Gut bacteria, defender of our health


IT IS not surprising that much emphasis has been placed on disease-causing microorganisms especially in view of the terrible consequences of infectious diseases such as SARS and the avian flu. However there is growing evidence that certain bacteria are important in the prevention and treatment of disease. Such beneficial bacteria when administered orally are termed probiotics.

It all starts with our gut. While we are born with a sterile gut, we wouldn’t have survived very long. Nature has designed us in such a way that the birthing process results in the ingestion of bacteria from our mother’s vaginal flora which soon multiply to 10 times more than the number of our body’s cells that reside in the gastro-intestinal tract, mouth, vagina and skin. Studies show that without these bacteria, our immune system would not be able to function. This has been demonstrated in caesarean-born babies who are more susceptible to infection and allergies.

The gut flora is made up of several hundred species and not all have been identified. The species are made of potential pathogens and beneficial or friendly bacteria that include Bifidobacteria, Lactobacilli, Ruminococcus, Bacteriodes, Eubacterium, Fusobacteria, Peptococcaceae and Streptococcus. It seems that the immune system in the gut at infancy tolerates these bacterial species and their composition pattern similarly to our mother’s gut flora as the vagina is typically colonised by the bacteria from the colon. As the defender of our health, these beneficial probiotic bacteria are known to lower cholesterol, boost immunity, alleviate lactose-intolerance symptoms, prevent diarrhoea (especially traveller’s diarrhoea), shorten the duration of diarrhoea, regulate bowel movements and inhibit growth of bacteria that produce cancer-causing nitrates.

It appears that after this initial colonisation, the composition of an individual’s gut flora remains pretty constant throughout life. However the composition of the gut flora can be disturbed by unhealthy diet, surgery, use of antibiotics, oral contraceptives, chronic stress and poor lifestyle habits. The most common cause of dysbiosis (imbalance of intestinal bacteria) is broad-acting antibiotics that simultaneously kill both harmful and beneficial bacteria that reside in our digestive tract, mouth, vagina and skin, thus leaving those including parasites, yeasts and viruses that are resistant to the antibiotic used to flourish.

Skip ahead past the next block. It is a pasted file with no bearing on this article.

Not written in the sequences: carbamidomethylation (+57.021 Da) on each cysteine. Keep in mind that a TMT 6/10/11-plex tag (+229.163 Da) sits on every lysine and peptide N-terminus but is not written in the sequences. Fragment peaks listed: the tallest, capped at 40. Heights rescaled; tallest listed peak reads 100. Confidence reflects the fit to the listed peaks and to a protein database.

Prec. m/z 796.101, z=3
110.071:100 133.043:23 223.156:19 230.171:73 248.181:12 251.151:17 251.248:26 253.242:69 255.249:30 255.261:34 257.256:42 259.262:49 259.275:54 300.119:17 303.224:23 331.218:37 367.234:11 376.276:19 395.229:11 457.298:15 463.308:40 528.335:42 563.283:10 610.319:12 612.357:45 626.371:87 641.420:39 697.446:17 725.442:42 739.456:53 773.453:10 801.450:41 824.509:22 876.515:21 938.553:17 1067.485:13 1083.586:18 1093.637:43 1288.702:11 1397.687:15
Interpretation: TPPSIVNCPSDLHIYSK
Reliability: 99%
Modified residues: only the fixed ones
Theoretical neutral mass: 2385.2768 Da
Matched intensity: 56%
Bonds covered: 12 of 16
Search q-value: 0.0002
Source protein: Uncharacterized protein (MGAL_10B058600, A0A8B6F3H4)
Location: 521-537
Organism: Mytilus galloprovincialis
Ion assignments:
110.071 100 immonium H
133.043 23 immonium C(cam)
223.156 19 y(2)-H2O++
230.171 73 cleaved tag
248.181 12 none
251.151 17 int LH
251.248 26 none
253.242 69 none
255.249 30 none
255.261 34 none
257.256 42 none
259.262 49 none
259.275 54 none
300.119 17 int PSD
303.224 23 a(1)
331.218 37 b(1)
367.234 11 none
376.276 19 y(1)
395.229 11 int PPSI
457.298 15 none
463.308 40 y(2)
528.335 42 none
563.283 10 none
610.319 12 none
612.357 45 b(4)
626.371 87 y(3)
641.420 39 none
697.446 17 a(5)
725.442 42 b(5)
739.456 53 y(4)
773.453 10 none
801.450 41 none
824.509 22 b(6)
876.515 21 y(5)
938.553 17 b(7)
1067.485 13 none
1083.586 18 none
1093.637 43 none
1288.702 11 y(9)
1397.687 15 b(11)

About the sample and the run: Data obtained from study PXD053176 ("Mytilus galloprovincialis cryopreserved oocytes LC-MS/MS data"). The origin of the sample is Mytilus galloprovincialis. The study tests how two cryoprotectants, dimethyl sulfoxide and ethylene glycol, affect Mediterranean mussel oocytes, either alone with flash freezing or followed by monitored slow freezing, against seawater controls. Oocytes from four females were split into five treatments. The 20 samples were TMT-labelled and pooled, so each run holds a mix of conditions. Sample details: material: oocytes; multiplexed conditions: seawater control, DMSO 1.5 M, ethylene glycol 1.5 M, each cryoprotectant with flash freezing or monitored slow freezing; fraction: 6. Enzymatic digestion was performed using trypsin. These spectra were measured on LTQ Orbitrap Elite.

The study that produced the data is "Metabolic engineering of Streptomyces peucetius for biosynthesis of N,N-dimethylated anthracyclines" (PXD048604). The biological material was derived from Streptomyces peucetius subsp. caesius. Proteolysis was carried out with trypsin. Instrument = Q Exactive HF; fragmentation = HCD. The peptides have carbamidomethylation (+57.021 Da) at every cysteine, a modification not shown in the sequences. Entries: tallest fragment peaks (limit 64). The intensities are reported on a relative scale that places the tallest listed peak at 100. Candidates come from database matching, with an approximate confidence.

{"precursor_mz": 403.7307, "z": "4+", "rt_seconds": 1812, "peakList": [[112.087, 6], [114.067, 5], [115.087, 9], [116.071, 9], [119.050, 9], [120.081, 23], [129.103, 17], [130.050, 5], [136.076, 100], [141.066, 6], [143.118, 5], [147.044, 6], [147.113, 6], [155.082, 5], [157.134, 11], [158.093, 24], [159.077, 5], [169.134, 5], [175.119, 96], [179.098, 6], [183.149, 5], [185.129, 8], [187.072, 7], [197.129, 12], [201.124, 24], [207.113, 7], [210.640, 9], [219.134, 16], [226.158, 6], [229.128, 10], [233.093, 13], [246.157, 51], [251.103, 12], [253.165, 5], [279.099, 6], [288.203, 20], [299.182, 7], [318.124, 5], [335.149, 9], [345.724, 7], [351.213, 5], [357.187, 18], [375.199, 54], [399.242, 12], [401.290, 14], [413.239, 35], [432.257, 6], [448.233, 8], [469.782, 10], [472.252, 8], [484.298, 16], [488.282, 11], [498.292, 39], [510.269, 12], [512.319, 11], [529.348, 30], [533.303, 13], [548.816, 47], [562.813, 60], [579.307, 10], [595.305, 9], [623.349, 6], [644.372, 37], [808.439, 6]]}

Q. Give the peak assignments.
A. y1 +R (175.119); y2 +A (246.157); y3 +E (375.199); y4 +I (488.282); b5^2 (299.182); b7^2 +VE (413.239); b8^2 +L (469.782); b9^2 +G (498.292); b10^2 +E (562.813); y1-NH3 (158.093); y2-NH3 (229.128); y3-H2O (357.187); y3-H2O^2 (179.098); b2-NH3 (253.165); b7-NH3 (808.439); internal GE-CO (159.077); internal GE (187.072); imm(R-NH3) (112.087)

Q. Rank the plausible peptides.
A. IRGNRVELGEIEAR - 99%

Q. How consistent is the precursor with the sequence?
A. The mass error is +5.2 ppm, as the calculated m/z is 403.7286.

The imbalanced or disturbed gut flora means that the harmful bacteria far exceed the beneficial ones which can bring on discomfort, diarrhoea, ill-health and diseases. While most of us can recover fairly easily from a single round of antibiotic treatment, repeated usage even for those with strong constitutions will result in them having difficulty in regaining a healthy gut flora balance quickly. Daily consumption of probiotics after treatment with antibiotics is one way to maintain healthy friendly flora colonies.

As the composition of the gut flora cannot be permanently changed, research indicates that a good probiotic supplement must be able to colonise temporarily in order to induce health benefits. Hence a probiotic supplement must contain live viable bacteria that can survive stomach acid and bile as well as the ability to attach to the gut lining. By definition, they also must be specific strains of human origin and have some health-promoting benefits proven by clinical studies when consumed in adequate amounts.

Scientific evidence shows that specific strains of probiotic bacteria such as L. rhamnosus GR-1 and L. fermentum RC-14 restore normal vaginal microflora and reduce the risk of urogenital infections when five billion CFU is consumed daily while a daily intake of four billion CFU of Bifidobacterium BB12 and L. acidophilus La5 helps to reduce the severity of atopic eczema in children. CFU means colony forming unit – the number of viable or living bacteria that can colonise the gut.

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Author: Piyawut Sutthiruk

Losing weight will keep you healthy and have a long life. Cheer Up!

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